Setting Graphics Mode
There is very little information available regarding mode switching between character and graphic, but the principle is that you cannot do both at the same time. In character mode, you have the advantage of displaying characters with minimal programming; in graphic mode, you have the advantage and complexity of displaying custom graphics. The programmer can switch from one mode to the other. In graphics mode, you will have to control CS1 and CS2 yourself obviously.
For display modules that can display both graphics and characters. The mode is set by way of an instruction sent to the instruction register. DB3 is sometimes the bit assigned for selecting the mode. When DB3 = zero Character Mode is selected, and if DB3 = one then graphics mode is selected. This bit is one of a group of bits DB0, DB1, DB2, so they are set together. DB0 and DB1 are fixed to 1, whilst DB2 is the power bit to control the internal DC-DC power circuitry. This would suggest that the power bit and mode bit are set together.
Keeping things simple, if the DC-DC power circuitry is to remain on and keeping DB2 fixed to logic 1. The command code to send to the instruction register would be the following.
- Binary “0 0 0 0 0 1 1 1 1 1” sets power ON and graphic mode.
- Binary “0 0 0 0 0 1 0 1 1 1” sets power ON and character mode.
More information is required regarding mode switching, because the documentation does not indicate if this works on the fly. Obviously, that would be ideal, as one may want to alternate between displaying text and graphics. On the other hand, is this something that can be set only once during the power on sequence in the initialization section of the programmer’s code.
Using the Graphics Mode
In graphics mode, you would no longer be using any pre-set character tables stored in CGRAM or CGROM, because that is for character mode display. Therefore, you would no longer be sending character codes to the Display RAM. This suggests that in graphics mode what you write to the Display RAM maps directly to the display dots.
For graphics mode usage, there is some information I was not able to find. There is not much information available on how a byte of data sent to the Display RAM would organise or map to the actual dots on the LCD display. However, this is easily discoverable by sending a byte pattern such as “11111111” to the Display RAM, and seeing where it lands on the display.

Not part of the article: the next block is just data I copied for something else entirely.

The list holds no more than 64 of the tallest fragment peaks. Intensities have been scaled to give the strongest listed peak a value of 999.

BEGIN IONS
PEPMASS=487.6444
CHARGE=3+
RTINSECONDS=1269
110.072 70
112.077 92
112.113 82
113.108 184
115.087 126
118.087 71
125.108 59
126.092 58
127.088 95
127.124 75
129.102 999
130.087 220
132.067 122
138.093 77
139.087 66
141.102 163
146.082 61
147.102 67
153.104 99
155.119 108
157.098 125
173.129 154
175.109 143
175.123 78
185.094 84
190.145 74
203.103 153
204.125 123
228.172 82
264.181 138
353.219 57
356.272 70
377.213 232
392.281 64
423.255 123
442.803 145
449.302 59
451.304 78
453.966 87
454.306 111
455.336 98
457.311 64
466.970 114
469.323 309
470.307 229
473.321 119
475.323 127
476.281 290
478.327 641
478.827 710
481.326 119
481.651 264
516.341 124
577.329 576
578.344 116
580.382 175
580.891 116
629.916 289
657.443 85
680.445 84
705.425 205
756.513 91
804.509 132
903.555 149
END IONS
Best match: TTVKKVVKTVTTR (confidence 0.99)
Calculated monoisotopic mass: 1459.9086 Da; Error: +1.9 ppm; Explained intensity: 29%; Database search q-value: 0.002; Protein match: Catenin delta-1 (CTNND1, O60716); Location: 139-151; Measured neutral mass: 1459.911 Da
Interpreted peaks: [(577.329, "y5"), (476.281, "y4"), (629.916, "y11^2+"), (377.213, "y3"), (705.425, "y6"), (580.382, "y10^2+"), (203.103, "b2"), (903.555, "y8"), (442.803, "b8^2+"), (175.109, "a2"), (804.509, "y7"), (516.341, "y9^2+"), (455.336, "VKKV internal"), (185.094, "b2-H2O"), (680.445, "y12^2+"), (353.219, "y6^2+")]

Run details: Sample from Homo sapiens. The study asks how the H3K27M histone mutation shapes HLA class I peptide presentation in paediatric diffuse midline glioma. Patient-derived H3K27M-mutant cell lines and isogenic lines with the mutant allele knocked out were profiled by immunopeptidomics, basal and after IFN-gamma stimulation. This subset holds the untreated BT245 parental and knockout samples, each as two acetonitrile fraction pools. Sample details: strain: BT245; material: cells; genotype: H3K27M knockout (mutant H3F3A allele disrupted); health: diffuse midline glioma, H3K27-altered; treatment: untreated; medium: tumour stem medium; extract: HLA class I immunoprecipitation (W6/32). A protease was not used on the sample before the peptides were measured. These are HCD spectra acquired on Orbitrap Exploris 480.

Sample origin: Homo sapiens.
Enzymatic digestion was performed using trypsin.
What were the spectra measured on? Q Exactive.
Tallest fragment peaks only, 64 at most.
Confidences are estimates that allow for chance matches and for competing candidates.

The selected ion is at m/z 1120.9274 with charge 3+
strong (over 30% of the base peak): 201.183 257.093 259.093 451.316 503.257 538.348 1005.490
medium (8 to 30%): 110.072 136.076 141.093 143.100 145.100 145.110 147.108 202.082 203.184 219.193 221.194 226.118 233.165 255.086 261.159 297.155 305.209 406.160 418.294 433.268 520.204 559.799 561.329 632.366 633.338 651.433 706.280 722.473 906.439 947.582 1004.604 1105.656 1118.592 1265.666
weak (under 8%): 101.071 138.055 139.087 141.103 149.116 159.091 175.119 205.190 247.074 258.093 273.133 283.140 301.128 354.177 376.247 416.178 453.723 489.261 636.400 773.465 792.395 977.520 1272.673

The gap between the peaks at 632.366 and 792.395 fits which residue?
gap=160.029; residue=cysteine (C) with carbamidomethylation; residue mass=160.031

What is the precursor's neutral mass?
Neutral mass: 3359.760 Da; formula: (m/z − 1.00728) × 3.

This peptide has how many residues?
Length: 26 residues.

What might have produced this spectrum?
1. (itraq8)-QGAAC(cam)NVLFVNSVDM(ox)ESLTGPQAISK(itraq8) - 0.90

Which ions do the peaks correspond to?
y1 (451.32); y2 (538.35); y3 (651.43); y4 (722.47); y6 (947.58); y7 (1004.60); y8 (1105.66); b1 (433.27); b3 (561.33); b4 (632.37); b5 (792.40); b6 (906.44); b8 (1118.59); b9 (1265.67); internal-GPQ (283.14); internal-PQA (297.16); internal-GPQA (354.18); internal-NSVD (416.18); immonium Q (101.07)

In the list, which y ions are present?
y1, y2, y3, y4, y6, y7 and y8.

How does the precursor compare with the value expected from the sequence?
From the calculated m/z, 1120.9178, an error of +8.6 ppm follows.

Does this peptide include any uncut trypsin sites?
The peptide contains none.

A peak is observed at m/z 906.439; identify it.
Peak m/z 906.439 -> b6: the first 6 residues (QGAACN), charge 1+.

On the KS0108 driver chip, the first byte orients vertically on the LCD starting on the top-left corner of the LCD, of the first column, on the top-half of the LCD. There is a counter mechanism that automatically increments the column address for the next column so that when a second byte is sent it fills 8 dots in the next column alongside the previous eight...
However, some driver chips will orient those eight dots horizontally starting from the top-left corner, top-half of the LCD, first row. The next byte pattern “11111111” sent will fill up a row of 8 dots below the previous... It is also important to determine if any counter mechanisms automatically increment the row address, because there usually are. This can be figured out by sending multiple bytes consisting of “11111111” and seeing where they land.
Displays that can do both character and graphic display normally orient the 8 dots horizontally as this is how the internal circuitry is arranged to print the character bitmap row-after-row. Please refer to the following section of this article: Understanding font tables.
If they are filling up horizontally, what happens with the ninth byte? Does that fill up below the eighth row or does it automatically jump to column 9, row 1 and begin filling from there. Alternatively, does it simply continue all the way down to row 16? It is important to know these basic operation parameters and any automation. If these can be determined then it can provide the basis for some good programming functions.
In the example above, we extended the size of the LCD by adding more rows, which was the equivalent to using double-sided tape, and sticking another display below the first one and sharing the data and control lines. However, there are some display modules where the columns extend instead of the rows. In those display modules there are two WS0010 chips connected in cascade mode, and therefore the display will not have CS1, CS2 pins. In this mode one chip is designated the master and the other the slave. Their data buses are also cascaded so that effectively you can display a long line of scrolling text. This article does not relate to those types of displays.
This article is getting way too long and I'm not actually writing a PhD thesis, so if there is any interest, and it receives hits then I might add more information if time permits.
This Article Continues...Winstar WS0010
WS0010 Memory Organisation
Understanding the WS0010 Font Table